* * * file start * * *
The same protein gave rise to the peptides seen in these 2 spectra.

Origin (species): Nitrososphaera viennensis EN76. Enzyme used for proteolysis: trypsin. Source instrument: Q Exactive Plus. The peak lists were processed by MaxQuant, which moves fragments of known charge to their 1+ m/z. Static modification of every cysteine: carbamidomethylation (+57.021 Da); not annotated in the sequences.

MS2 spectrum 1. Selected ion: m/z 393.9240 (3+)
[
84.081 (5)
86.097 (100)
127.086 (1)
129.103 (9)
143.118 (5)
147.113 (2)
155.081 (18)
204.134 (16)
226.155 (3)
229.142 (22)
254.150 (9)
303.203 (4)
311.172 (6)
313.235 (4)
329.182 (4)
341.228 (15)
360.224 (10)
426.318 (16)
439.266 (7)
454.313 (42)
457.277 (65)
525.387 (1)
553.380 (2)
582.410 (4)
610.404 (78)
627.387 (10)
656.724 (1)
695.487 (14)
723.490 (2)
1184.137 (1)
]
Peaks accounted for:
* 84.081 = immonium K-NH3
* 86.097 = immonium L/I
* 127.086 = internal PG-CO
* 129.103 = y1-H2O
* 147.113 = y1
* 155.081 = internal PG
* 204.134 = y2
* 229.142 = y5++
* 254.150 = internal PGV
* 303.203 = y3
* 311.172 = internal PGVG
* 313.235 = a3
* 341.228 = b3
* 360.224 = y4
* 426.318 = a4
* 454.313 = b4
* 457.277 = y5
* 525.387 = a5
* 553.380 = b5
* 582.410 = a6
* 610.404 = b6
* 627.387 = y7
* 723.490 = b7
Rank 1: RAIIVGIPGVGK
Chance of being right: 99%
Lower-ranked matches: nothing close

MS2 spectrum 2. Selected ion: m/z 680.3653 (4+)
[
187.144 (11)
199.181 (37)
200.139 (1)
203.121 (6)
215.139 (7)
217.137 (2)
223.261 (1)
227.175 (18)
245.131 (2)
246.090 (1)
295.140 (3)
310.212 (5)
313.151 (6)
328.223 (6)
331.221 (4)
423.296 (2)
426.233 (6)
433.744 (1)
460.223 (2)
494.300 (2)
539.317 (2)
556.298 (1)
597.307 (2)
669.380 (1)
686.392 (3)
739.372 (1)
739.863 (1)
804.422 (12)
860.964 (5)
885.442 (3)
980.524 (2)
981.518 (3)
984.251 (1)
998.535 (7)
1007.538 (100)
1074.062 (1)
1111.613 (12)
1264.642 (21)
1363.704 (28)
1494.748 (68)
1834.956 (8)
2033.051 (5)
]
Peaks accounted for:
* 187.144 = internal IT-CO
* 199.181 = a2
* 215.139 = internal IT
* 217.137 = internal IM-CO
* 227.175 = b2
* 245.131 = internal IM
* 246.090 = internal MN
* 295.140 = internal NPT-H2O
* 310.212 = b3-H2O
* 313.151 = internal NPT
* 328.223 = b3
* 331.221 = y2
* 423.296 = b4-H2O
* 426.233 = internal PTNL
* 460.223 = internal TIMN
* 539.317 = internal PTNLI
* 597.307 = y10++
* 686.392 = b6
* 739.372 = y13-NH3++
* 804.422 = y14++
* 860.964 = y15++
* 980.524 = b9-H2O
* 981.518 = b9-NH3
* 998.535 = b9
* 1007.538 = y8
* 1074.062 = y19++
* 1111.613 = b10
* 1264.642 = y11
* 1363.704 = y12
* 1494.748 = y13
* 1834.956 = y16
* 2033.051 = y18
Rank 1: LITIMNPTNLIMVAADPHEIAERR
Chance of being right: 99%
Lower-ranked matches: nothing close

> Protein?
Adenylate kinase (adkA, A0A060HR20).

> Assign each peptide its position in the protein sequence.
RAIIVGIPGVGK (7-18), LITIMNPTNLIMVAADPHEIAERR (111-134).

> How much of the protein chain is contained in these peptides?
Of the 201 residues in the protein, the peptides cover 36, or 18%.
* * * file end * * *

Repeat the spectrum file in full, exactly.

The same protein gave rise to the peptides seen in these 2 spectra.

Origin (species): Nitrososphaera viennensis EN76. Enzyme used for proteolysis: trypsin. Source instrument: Q Exactive Plus. The peak lists were processed by MaxQuant, which moves fragments of known charge to their 1+ m/z. Static modification of every cysteine: carbamidomethylation (+57.021 Da); not annotated in the sequences.

MS2 spectrum 1. Selected ion: m/z 393.9240 (3+)
[
84.081 (5)
86.097 (100)
127.086 (1)
129.103 (9)
143.118 (5)
147.113 (2)
155.081 (18)
204.134 (16)
226.155 (3)
229.142 (22)
254.150 (9)
303.203 (4)
311.172 (6)
313.235 (4)
329.182 (4)
341.228 (15)
360.224 (10)
426.318 (16)
439.266 (7)
454.313 (42)
457.277 (65)
525.387 (1)
553.380 (2)
582.410 (4)
610.404 (78)
627.387 (10)
656.724 (1)
695.487 (14)
723.490 (2)
1184.137 (1)
]
Peaks accounted for:
* 84.081 = immonium K-NH3
* 86.097 = immonium L/I
* 127.086 = internal PG-CO
* 129.103 = y1-H2O
* 147.113 = y1
* 155.081 = internal PG
* 204.134 = y2
* 229.142 = y5++
* 254.150 = internal PGV
* 303.203 = y3
* 311.172 = internal PGVG
* 313.235 = a3
* 341.228 = b3
* 360.224 = y4
* 426.318 = a4
* 454.313 = b4
* 457.277 = y5
* 525.387 = a5
* 553.380 = b5
* 582.410 = a6
* 610.404 = b6
* 627.387 = y7
* 723.490 = b7
Rank 1: RAIIVGIPGVGK
Chance of being right: 99%
Lower-ranked matches: nothing close

MS2 spectrum 2. Selected ion: m/z 680.3653 (4+)
[
187.144 (11)
199.181 (37)
200.139 (1)
203.121 (6)
215.139 (7)
217.137 (2)
223.261 (1)
227.175 (18)
245.131 (2)
246.090 (1)
295.140 (3)
310.212 (5)
313.151 (6)
328.223 (6)
331.221 (4)
423.296 (2)
426.233 (6)
433.744 (1)
460.223 (2)
494.300 (2)
539.317 (2)
556.298 (1)
597.307 (2)
669.380 (1)
686.392 (3)
739.372 (1)
739.863 (1)
804.422 (12)
860.964 (5)
885.442 (3)
980.524 (2)
981.518 (3)
984.251 (1)
998.535 (7)
1007.538 (100)
1074.062 (1)
1111.613 (12)
1264.642 (21)
1363.704 (28)
1494.748 (68)
1834.956 (8)
2033.051 (5)
]
Peaks accounted for:
* 187.144 = internal IT-CO
* 199.181 = a2
* 215.139 = internal IT
* 217.137 = internal IM-CO
* 227.175 = b2
* 245.131 = internal IM
* 246.090 = internal MN
* 295.140 = internal NPT-H2O
* 310.212 = b3-H2O
* 313.151 = internal NPT
* 328.223 = b3
* 331.221 = y2
* 423.296 = b4-H2O
* 426.233 = internal PTNL
* 460.223 = internal TIMN
* 539.317 = internal PTNLI
* 597.307 = y10++
* 686.392 = b6
* 739.372 = y13-NH3++
* 804.422 = y14++
* 860.964 = y15++
* 980.524 = b9-H2O
* 981.518 = b9-NH3
* 998.535 = b9
* 1007.538 = y8
* 1074.062 = y19++
* 1111.613 = b10
* 1264.642 = y11
* 1363.704 = y12
* 1494.748 = y13
* 1834.956 = y16
* 2033.051 = y18
Rank 1: LITIMNPTNLIMVAADPHEIAERR
Chance of being right: 99%
Lower-ranked matches: nothing close

> Protein?
Adenylate kinase (adkA, A0A060HR20).

> Assign each peptide its position in the protein sequence.
RAIIVGIPGVGK (7-18), LITIMNPTNLIMVAADPHEIAERR (111-134).

> How much of the protein chain is contained in these peptides?
Of the 201 residues in the protein, the peptides cover 36, or 18%.